RICHMOND — The Virginia state Board of Health on Thursday passed new regulations for abortion facilities that critics say are among the most stringent such measures in the country and could result in the shuttering of the majority of the state's abortion providers.
The board voted 12-1 Thursday to pass the temporary regulations after impassioned public testimony and hours of deliberations by members of the board.
The new rules would require existing facilities that provide five or more first-trimester abortions per month to meet the same standards as surgery centers built after 2010, including rules on specific architectural standards, staffing levels and medical supplies.
"I think that things were done very professionally and thoroughly and thoughtfully," Chairman Bruce Edwards said after the board's vote.
But outbursts among the crowd of about 100 erupted more than once during the public comment period and the board's lengthy debate, prompting Mr. Edwards to gavel down one shouting woman. A man who yelled comments that the board deemed inappropriate was ushered out of the room.
The board heard from 32 speakers, with opponents — who have contended that the rules were a backdoor attempt to deny women access to abortions — outnumbering supporters by a ratio of about 2-to-1.
Dr. William Nelson, a former official at the state Department of Health, said there was "no shred of data that supports that this procedure is unsafe."
He said the proposed regulations were part of a "sinister campaign" to push abortions to the back corners of society.
Supporters have maintained that the regulations are about ensuring women's safety and that fears about shutting down abortion providers are overblown.
"The abortion industry in the United States is a billion-dollar industry," said Chris Freund, a spokesman for the conservative Family Foundation. "They can afford these standards if they choose to meet them."
A Quinnipiac University poll released Wednesday seemed to suggest that opponents' arguments had not gained traction with voters.
While 50 percent of respondents said they supported abortion rights, the survey of 1,368 registered voters showed that just a quarter of voters were familiar with the regulations. Of those, more than half, or 51 percent, approved of them.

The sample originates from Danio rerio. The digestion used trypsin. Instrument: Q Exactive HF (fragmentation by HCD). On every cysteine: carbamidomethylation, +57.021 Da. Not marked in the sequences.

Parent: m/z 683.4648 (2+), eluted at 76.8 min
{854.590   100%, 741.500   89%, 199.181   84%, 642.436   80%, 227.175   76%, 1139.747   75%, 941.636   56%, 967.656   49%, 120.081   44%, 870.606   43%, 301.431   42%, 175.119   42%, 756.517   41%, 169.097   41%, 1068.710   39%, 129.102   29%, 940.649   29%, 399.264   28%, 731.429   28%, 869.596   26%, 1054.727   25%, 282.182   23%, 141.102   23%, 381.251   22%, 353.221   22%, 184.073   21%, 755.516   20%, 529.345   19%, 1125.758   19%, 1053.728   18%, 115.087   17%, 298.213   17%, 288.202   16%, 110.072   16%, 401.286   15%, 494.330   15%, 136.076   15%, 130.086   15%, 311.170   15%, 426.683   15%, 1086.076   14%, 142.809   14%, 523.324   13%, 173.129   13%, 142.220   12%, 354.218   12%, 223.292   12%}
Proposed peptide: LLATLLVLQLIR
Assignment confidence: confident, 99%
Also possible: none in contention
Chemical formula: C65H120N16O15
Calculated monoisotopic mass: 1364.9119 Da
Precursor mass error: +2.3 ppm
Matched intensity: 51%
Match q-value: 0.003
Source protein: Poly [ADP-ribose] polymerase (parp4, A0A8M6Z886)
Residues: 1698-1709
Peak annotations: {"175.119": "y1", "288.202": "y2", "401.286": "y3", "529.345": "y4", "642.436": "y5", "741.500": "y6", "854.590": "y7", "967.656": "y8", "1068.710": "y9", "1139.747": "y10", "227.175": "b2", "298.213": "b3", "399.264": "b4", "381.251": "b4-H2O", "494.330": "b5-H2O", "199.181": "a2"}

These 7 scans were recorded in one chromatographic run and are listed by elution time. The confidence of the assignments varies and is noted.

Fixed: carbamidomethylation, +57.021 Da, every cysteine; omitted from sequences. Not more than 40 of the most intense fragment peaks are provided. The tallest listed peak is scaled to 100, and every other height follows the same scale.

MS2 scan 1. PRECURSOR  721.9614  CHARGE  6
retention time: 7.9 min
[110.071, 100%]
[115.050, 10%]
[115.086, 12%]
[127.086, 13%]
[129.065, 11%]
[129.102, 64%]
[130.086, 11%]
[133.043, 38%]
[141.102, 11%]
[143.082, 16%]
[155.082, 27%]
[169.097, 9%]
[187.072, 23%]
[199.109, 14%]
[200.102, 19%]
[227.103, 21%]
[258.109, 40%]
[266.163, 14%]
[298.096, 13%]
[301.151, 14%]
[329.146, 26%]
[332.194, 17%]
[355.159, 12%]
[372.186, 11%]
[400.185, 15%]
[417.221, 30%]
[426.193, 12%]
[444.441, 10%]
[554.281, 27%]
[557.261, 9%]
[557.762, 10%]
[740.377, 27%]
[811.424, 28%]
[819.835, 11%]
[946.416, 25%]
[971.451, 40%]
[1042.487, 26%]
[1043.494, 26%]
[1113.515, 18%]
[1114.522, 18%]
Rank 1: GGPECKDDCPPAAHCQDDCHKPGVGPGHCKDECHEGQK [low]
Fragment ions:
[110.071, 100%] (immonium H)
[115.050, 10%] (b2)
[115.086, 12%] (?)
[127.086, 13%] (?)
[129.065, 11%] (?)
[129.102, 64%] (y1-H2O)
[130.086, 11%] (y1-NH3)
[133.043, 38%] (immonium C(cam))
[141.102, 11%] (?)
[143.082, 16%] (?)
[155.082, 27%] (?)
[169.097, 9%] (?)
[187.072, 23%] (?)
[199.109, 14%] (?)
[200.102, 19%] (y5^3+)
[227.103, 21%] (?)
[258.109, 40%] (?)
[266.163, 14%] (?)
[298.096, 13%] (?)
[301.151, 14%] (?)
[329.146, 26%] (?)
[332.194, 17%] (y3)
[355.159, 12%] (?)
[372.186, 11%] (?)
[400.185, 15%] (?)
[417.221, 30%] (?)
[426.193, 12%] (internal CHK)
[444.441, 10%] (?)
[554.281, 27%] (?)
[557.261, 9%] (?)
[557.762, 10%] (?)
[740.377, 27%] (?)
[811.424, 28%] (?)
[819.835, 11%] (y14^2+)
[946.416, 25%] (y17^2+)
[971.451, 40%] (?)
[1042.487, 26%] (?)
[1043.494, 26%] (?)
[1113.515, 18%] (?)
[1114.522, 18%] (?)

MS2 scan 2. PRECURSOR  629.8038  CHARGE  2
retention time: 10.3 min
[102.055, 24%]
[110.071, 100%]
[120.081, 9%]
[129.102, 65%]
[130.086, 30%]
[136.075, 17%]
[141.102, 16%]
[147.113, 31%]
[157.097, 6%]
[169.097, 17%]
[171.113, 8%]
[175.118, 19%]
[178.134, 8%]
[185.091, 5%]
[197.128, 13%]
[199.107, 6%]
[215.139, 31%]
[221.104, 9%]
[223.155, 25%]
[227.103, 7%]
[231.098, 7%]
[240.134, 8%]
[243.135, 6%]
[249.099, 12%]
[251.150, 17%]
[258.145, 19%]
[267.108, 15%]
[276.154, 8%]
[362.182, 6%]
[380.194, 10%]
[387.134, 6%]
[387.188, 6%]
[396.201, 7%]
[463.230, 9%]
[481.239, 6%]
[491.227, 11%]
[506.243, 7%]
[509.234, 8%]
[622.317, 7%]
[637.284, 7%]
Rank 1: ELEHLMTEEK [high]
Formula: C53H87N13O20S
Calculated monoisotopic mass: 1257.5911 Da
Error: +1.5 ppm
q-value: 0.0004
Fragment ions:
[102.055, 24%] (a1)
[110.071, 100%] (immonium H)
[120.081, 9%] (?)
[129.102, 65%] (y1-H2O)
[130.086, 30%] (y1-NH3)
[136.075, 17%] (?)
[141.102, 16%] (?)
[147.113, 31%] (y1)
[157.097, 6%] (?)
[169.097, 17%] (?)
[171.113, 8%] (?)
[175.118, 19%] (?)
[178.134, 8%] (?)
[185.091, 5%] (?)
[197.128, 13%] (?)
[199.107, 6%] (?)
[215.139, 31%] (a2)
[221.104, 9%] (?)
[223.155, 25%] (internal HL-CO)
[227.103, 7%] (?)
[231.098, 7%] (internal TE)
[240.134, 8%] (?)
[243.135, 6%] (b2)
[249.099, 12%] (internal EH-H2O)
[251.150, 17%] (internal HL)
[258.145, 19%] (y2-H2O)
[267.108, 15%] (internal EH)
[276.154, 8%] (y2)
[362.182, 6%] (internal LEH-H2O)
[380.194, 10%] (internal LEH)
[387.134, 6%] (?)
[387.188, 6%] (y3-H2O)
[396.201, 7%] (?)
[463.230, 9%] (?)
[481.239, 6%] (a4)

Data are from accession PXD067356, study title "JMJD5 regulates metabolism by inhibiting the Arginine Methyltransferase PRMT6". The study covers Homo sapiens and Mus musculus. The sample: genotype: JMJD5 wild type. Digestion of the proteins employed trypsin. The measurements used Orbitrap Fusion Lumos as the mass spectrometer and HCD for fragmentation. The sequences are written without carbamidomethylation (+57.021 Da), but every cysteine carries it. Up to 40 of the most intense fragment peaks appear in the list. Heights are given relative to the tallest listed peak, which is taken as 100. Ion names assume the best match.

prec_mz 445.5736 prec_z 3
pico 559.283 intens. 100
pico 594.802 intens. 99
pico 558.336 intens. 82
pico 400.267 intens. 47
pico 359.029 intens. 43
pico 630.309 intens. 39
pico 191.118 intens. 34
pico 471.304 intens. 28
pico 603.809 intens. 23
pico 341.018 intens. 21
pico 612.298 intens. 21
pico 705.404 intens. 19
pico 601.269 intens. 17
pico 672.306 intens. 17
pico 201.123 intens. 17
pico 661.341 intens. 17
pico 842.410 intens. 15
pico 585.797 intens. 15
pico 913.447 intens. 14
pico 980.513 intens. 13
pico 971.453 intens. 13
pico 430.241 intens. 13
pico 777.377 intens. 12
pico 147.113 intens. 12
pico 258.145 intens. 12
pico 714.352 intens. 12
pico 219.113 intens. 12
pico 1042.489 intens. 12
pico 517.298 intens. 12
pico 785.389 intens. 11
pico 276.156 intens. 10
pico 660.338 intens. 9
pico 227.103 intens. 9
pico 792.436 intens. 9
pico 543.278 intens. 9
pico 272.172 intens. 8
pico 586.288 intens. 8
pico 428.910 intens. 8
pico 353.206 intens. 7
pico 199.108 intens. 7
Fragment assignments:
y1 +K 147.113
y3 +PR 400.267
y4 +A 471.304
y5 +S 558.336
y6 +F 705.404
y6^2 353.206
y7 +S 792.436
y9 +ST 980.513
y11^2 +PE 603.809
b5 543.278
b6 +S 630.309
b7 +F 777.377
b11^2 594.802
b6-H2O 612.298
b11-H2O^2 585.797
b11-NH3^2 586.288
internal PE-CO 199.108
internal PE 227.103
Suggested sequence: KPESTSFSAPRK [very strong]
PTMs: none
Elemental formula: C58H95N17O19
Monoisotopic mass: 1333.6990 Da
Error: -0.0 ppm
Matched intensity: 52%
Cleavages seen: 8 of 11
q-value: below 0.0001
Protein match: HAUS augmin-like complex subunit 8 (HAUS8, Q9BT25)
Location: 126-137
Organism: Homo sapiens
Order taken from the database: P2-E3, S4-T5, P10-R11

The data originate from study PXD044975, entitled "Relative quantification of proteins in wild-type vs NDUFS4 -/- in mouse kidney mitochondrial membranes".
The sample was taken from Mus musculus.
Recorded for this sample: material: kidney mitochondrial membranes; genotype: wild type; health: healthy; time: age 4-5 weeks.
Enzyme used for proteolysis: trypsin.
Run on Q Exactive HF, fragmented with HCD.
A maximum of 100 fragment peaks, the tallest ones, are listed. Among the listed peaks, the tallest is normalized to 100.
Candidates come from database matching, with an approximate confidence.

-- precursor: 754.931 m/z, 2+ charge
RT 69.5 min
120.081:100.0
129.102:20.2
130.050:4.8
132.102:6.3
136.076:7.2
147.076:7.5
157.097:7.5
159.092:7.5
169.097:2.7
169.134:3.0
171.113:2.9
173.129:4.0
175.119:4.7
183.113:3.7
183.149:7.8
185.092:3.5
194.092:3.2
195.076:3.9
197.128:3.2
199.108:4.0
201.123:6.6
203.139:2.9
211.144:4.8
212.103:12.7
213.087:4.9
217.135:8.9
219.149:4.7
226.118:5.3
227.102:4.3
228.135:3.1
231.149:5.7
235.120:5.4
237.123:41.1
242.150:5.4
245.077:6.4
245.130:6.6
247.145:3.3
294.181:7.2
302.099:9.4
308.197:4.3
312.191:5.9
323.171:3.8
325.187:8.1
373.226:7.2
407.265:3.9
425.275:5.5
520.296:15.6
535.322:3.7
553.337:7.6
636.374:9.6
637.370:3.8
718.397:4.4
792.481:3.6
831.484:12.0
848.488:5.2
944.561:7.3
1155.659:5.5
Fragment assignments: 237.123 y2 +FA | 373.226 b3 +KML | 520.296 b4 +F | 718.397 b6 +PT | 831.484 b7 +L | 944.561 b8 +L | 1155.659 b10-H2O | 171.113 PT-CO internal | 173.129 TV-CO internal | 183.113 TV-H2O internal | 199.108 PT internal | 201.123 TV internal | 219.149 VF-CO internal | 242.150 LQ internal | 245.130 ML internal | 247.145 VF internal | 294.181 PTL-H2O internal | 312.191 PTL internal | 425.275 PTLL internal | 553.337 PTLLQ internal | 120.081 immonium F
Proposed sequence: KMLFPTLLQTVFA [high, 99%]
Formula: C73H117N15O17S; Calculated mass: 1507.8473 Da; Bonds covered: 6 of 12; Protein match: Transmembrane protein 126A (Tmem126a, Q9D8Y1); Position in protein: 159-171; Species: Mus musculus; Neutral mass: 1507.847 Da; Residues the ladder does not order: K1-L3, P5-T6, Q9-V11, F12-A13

Among other things, the rules would allow Department of Health employees to inspect facilities and be provided with patient medical records. They would not apply to surgery centers that provide other procedures, such as oral surgery or colonoscopies. Abortion clinics are regulated as outpatient facilities, as are oral and cosmetic surgery centers. Second-trimester abortions must be performed in hospitals.
The board passed the draft regulations, with several amendments, on a 12-1 vote. The lone dissenting vote was cast by James H. Edmondson Jr., a McLean developer.
Nine members of the Board of Health were appointed by Gov. Bob McDonnell, a Republican who favors the regulations, and six — including Mr. Edmondson — were appointed by Mr. McDonnell's Democratic predecessor, Tim Kaine.
Two Kaine appointees, H. Anna Jeng and Bennie Marshall, both registered nurses, were absent from Thursday's meeting.
"It's disappointing," Delegate Charniele L. Herring, Alexandria Democrat, said of the vote. "I am not surprised, given the appointees that are sitting on the board."
Ms. Herring also criticized the speed of the process by which the regulations were developed.
The rules were drafted after legislation mandating them narrowly passed the General Assembly this year. The legislation, introduced by state Sen. Ryan T. McDougle, Hanover Republican, specified that they be published within 280 days of Mr. McDonnell's signing the bill. They were to be treated as "emergency regulations" not subject to the normal public comment and review process, which can take two years or longer.
"I suspect that there will be a court challenge, and this could have been avoided if this wasn't an emergency procedure and this was a careful, drawn-out process," Ms. Herring said.
The next step after the vote is executive branch review, where the regulations will pass through the offices of the state attorney general, the Department of Planning and Budget, Health and Human Services, and the governor's office.
Temporary regulations will go into effect on Jan. 1 and remain in place for 12 months while permanent rules are drafted, though Mr. McDonnell has the authority to extend them up to an additional six months.
While a court challenge is possible, similar rules have met with mixed reception during litigation elsewhere in the country.
A federal judge recently enjoined a Kansas law attempting to impose new regulations on facilities performing more than five non-emergency abortions per month and dictate specific requirements, for example, on the size and temperature of recovery and procedure rooms.
In South Carolina, a law that also requires abortion clinics to meet the same standards as hospitals has withstood legal challenges. Virginia Attorney General Kenneth T. Cuccinelli II invoked the case when he issued an official advisory opinion last year saying that Virginia had the authority to regulate facilities that provide first-trimester abortions.
Maryland also is drafting regulations that require clinics to be licensed by the state, be subject to inspection and have a clinic staff member available at all times in case an emergency occurs.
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